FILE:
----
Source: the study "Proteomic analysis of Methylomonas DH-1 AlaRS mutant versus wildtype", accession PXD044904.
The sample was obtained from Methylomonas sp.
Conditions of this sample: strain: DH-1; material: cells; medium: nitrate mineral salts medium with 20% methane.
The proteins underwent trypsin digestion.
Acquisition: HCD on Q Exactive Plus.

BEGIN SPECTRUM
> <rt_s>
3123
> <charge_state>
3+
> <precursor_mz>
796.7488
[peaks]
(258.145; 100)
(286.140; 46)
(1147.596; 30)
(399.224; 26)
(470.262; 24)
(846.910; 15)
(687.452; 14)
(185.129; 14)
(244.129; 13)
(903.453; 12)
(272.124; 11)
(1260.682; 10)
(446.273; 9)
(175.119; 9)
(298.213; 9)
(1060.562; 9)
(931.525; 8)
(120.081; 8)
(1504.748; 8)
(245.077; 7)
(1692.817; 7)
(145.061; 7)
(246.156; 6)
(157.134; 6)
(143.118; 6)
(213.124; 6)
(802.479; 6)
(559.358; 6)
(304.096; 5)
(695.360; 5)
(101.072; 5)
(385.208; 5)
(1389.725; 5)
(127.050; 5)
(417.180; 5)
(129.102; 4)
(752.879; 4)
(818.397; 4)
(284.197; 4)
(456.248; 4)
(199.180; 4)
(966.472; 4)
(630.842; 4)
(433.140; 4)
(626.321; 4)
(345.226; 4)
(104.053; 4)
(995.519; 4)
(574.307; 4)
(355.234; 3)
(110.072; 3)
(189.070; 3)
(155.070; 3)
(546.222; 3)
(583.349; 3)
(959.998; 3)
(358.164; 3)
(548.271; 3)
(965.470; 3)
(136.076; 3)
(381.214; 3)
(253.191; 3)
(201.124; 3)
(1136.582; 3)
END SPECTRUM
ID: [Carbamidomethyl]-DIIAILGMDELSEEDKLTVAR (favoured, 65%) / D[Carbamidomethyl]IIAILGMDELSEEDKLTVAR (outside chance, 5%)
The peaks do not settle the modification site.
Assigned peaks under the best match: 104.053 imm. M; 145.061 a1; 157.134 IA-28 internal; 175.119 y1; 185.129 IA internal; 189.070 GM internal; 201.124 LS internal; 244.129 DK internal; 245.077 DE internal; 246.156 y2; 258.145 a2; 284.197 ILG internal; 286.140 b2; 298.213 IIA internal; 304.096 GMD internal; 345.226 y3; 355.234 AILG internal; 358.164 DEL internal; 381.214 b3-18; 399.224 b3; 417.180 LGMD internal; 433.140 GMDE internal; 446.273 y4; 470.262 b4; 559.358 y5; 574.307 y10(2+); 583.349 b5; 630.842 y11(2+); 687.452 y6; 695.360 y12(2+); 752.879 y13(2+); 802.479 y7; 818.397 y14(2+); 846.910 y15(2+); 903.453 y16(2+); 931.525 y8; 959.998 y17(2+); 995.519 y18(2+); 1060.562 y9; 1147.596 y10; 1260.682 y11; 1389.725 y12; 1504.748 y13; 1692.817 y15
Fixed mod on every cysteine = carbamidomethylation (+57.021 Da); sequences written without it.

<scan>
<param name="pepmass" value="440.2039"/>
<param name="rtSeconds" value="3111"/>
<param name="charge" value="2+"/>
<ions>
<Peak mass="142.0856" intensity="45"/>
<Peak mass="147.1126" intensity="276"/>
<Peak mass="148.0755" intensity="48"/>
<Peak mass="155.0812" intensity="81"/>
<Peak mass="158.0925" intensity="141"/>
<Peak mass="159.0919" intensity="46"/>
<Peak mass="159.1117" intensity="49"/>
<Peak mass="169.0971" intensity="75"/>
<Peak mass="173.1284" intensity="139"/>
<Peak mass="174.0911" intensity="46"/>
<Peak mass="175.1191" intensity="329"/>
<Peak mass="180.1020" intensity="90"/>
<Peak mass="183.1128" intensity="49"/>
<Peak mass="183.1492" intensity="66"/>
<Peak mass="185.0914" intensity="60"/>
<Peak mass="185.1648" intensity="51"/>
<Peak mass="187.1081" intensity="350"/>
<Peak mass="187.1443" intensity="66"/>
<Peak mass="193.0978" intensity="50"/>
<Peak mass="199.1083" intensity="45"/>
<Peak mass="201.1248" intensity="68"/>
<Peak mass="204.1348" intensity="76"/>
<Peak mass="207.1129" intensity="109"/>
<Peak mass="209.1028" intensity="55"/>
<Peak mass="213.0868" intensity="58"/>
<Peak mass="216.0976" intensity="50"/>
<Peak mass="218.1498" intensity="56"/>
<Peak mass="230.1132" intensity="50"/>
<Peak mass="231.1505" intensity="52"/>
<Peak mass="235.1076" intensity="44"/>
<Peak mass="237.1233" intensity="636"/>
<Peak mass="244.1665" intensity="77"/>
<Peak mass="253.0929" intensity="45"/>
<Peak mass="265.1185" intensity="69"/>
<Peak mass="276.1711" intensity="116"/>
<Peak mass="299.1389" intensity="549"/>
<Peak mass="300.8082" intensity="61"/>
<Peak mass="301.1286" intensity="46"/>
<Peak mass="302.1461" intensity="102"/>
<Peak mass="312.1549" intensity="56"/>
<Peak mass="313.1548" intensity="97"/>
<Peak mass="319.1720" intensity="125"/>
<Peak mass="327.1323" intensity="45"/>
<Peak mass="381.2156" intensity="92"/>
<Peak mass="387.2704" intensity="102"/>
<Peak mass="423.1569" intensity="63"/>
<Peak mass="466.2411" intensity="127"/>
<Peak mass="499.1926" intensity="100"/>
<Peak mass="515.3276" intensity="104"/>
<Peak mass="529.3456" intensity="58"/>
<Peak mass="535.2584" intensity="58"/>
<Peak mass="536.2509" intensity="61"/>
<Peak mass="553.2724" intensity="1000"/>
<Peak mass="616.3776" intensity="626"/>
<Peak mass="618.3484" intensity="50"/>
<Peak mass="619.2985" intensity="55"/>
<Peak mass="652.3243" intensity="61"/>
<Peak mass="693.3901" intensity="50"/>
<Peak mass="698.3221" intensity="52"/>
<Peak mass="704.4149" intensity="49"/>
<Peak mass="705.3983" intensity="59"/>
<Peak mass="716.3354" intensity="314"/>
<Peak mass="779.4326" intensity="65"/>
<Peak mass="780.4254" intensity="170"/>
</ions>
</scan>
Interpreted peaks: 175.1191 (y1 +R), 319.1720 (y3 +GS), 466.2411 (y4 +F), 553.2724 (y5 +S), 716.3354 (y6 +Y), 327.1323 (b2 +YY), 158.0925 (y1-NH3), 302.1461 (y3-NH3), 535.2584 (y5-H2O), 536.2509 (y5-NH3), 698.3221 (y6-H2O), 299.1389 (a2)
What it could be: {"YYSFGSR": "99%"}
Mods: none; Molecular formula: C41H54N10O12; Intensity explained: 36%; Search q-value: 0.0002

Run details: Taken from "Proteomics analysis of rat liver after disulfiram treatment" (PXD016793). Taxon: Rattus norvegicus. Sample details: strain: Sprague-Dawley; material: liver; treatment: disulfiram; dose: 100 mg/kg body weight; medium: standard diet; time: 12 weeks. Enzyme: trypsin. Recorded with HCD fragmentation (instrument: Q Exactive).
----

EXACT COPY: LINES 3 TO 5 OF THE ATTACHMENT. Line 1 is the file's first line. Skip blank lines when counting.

Conditions of this sample: strain: DH-1; material: cells; medium: nitrate mineral salts medium with 20% methane.
The proteins underwent trypsin digestion.
Acquisition: HCD on Q Exactive Plus.